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Test Yourself For Food Allergies

Lots of people think that allergy and food intolerance are just two expressions meaning the same thing. This even includes some Doctors! In fact, there is a big difference.

There is one thing allergies and food intolerances have in common: both can cause physical reactions, ranging from mild to severe. But that's pretty much where the similarity ends.

So what is the difference? It should become clear as soon as I give you the definitions.

An allergy is a physical reaction which is triggered by the immune system whenever a particular substance comes into contact with, or is ingested (eaten) by a susceptible individual. This includes the infamous peanut allergy, amongst others. Because the immune system is involved, a blood test can be used to test for an allergy.

A food intolerance is an inability to absorb or digest certain types of food, leading to a buildup of toxins which cause effects ranging from the inability to absorb other foods through to headaches, and many other possible symptoms. It does not involve the immune system, so it is difficult to devise a test, particularly as different individuals may react in different ways. In fact, the only test I know of for anything that might be described as food intolerance is the one given to test for celiac disease, and even this is not entirely accurate.

You might think there is little point in making the distinction. So what if the immune system is involved? It's up to the doctors to do the diagnosis - they must know what they are doing.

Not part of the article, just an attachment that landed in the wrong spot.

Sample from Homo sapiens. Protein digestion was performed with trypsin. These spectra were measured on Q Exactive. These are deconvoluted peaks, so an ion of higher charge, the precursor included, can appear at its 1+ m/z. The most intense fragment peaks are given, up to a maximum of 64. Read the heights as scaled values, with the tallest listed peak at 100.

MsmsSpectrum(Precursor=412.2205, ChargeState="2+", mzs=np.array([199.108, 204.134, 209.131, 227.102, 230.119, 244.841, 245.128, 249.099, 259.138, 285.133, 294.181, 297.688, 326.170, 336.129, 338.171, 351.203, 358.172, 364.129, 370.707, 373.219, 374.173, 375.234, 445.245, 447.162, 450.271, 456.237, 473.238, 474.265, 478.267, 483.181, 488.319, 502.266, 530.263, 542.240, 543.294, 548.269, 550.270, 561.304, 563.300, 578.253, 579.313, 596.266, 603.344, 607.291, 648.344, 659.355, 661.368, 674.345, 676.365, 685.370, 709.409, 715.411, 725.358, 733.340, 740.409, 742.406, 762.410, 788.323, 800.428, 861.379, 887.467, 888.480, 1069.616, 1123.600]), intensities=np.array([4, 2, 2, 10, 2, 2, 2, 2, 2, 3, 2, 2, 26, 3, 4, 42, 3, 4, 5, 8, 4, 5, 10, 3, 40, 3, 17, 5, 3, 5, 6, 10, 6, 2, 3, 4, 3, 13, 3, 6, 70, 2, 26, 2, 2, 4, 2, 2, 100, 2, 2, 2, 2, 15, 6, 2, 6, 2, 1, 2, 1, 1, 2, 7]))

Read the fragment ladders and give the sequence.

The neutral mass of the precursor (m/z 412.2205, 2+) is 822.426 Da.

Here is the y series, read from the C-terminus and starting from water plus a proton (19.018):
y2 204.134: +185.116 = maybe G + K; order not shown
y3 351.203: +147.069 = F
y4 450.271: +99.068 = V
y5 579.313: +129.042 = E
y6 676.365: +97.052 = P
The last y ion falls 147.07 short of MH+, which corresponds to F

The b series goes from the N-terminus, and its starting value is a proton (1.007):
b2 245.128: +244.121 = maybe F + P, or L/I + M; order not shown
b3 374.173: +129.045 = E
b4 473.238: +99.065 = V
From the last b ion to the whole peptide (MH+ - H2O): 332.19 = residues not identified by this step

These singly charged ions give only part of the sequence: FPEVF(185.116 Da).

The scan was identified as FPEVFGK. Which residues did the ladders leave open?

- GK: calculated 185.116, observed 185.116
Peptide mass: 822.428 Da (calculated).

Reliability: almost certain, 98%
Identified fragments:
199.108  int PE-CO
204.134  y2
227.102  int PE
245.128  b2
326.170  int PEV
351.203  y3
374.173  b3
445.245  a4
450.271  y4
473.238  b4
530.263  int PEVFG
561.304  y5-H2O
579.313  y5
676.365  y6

If only life were that simple.

It's sad, but the medical profession is so wedded to their little test tubes that many of them deny that food intolerance exists, because they cannot detect a reaction from the immune system. Others are happy to take your money for spurious tests that will not detect anything, for example:

  • Skin test: The classic test for immune response. Good for discovering if you have an allergy, but useless for pinpointing intolerance.
  • Tongue test: A modification of the skin test, again only suitable for discovering allergies, rather than food intolerance.
  • RAST test (radioallergosorbent test): A blood test. Another test suitable for testing for allergies, but not for intolerance.
  • Cytotoxic test: Attractive in theory, but disappointing in practice. Do not take this test as the results are unreliable, with many false positives.
  • Hair test: A test for mineral deficiencies offered as a way of diagnosing possible food intolerance. However, there does not seem to be any link between mineral deficiency and food intolerance!
  • Blood mineral analysis: Again, mineral levels are tested, but the link between mineral deficiencies and any food intolerance has not been demonstrated.
  • Blood (antibody) test: Any food antibodies found in the blood will demonstrate a food allergy. However, no antibody does not equal no food intolerance.

None of these tests are of any value in finding out if you are food intolerant or not. The only reliable way of discovering what, if any, food intolerances you may have is by means of an exclusion diet.

Take my fun quiz Are you Gluten Intolerant? to see if gluten is affecting your life.

For more information about gluten and its effects on health - and some tasty gluten free recipes, visit Gluten Factsheet and Recipes